What is Amolé?
We are often asked this question. What does Amolé mean? Is it an amalgamation of the initials of the owners or does it stand for something? To explain what Amolé is, we have to get into the history of salt.
In the times before there was electricity and before the invention of modern refrigeration techniques, salt was used in warm countries as a means of preserving fish, meat and vegetables. Salt was also important as an additive in food to compensate for salt deficiency due to high perspiration in warm regions.
Salt was fairly easy to obtain and could be found everywhere. Salt was valuable because it was used by many people. It was a highly marketable product and evolved into a means of payment. In Europe, the Romans paid their soldiers in salt. The Latin word for salt is ‘sal’. The soldiers’ pay was called ‘salarium’ from which our word salary is derived.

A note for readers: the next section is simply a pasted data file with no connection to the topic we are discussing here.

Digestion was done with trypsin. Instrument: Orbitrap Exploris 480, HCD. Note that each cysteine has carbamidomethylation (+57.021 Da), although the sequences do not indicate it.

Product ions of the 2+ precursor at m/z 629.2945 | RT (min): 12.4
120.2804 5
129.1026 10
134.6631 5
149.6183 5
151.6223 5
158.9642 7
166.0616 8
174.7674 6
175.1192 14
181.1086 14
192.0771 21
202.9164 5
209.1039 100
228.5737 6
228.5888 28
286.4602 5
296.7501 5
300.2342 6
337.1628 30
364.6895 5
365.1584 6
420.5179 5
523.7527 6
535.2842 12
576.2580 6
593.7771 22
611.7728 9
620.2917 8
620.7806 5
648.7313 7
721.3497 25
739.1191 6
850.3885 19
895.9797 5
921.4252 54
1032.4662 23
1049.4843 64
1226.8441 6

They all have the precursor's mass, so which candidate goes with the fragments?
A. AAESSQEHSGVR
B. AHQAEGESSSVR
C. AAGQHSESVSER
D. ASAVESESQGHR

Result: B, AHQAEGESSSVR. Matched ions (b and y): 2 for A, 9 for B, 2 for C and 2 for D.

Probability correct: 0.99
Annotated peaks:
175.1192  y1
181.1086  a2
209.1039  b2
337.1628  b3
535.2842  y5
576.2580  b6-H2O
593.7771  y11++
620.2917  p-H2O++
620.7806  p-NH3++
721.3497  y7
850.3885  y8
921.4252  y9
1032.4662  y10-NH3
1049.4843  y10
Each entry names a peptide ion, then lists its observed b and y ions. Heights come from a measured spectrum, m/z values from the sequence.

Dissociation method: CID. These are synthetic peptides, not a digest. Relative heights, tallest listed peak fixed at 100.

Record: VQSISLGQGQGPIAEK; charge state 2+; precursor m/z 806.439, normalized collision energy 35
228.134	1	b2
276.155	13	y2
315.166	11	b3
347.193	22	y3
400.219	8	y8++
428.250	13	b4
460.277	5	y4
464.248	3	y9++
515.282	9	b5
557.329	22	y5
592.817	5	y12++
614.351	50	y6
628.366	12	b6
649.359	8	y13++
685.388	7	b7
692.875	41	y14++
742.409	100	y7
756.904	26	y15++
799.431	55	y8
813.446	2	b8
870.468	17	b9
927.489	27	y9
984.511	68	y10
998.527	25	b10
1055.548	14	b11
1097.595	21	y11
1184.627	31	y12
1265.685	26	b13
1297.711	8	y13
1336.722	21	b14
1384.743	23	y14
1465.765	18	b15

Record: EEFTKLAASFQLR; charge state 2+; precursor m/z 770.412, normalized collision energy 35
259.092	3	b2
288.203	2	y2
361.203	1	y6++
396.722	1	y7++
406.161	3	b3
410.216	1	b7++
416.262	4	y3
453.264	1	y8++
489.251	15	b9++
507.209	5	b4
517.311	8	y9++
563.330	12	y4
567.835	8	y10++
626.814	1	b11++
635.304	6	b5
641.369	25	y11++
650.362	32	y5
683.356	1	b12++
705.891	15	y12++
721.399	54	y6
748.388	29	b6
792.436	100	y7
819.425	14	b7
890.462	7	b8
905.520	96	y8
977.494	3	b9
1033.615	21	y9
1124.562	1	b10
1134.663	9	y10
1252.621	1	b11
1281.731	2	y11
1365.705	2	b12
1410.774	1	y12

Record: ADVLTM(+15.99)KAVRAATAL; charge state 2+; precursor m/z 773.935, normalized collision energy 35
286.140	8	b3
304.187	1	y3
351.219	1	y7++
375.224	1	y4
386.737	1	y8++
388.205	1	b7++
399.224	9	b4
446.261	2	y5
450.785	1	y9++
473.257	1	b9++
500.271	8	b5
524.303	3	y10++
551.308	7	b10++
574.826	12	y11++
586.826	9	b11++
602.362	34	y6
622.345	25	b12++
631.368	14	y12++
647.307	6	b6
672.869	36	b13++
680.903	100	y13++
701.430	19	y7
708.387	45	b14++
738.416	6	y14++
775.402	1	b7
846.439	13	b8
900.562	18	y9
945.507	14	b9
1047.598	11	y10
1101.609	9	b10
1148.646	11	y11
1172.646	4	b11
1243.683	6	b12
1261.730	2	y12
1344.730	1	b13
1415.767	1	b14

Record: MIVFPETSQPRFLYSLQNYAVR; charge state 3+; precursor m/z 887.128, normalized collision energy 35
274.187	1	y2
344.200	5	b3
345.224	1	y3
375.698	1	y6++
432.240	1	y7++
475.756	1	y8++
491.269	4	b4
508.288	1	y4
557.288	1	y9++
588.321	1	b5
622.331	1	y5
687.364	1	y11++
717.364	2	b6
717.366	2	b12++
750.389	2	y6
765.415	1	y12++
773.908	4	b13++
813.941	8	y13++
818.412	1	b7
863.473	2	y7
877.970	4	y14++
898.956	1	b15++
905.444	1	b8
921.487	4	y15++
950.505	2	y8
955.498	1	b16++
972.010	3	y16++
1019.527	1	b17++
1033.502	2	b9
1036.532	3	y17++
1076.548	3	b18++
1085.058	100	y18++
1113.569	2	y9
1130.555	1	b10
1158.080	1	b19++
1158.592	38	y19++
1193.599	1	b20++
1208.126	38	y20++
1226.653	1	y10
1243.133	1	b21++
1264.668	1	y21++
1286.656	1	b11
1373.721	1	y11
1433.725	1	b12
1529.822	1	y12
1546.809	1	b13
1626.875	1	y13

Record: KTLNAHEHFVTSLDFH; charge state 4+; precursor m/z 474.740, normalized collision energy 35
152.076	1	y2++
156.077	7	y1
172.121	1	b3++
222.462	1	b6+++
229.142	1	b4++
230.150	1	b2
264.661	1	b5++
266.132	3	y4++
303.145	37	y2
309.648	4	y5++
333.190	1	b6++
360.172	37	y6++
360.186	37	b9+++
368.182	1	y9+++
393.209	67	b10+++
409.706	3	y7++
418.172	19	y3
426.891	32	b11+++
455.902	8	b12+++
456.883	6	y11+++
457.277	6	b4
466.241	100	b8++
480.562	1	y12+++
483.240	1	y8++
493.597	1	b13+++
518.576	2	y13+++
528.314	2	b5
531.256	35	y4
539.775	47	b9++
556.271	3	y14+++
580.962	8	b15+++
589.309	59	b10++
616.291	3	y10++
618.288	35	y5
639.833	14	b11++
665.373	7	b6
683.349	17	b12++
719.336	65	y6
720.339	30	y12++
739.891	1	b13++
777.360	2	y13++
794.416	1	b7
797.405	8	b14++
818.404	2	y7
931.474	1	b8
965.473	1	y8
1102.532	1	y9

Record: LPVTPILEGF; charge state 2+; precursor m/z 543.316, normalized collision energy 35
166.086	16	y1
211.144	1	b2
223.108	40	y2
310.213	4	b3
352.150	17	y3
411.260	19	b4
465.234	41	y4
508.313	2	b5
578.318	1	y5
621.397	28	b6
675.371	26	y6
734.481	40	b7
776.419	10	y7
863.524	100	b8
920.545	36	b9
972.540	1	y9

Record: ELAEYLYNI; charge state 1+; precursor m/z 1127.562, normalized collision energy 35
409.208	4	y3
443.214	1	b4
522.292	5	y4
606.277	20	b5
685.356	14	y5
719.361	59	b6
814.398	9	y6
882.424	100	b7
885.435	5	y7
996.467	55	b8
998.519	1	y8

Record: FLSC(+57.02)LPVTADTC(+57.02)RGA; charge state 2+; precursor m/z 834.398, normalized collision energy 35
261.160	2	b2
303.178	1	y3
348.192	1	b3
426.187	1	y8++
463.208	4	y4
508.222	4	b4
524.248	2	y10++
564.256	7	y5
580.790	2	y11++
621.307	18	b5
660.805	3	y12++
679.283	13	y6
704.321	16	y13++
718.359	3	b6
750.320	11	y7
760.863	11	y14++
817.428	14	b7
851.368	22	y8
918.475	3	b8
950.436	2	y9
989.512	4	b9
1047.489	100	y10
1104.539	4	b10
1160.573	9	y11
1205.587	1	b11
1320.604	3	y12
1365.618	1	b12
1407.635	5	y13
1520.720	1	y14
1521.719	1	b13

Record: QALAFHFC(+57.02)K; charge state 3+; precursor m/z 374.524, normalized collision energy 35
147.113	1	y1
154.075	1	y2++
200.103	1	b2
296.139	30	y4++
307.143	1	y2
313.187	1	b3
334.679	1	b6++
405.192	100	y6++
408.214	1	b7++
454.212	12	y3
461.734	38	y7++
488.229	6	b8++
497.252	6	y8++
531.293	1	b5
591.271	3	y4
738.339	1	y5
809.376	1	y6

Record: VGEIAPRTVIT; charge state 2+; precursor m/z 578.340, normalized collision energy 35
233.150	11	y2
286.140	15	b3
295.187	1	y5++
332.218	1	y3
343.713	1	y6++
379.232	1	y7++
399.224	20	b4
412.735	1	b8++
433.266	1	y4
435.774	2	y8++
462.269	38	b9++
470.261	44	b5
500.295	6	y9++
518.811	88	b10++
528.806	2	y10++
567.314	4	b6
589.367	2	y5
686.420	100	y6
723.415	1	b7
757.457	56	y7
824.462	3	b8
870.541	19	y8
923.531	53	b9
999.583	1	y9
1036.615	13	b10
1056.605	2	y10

In Africa salt was also used as a means of payment. In Congo there was the dibanga or dibanda and in Ethiopia the Amolé or salt cake. The salt cake weighs about 100 to 900 gr and measures 20 to 25 cm.
Amolé struck us as an excellent name for a tax consultancy and administration office. And to answer the final question, unfortunately we only accept Euros (or other common currencies).
Kurlansky Mark, Salt, A world History, New York, Walker and Company, 2002.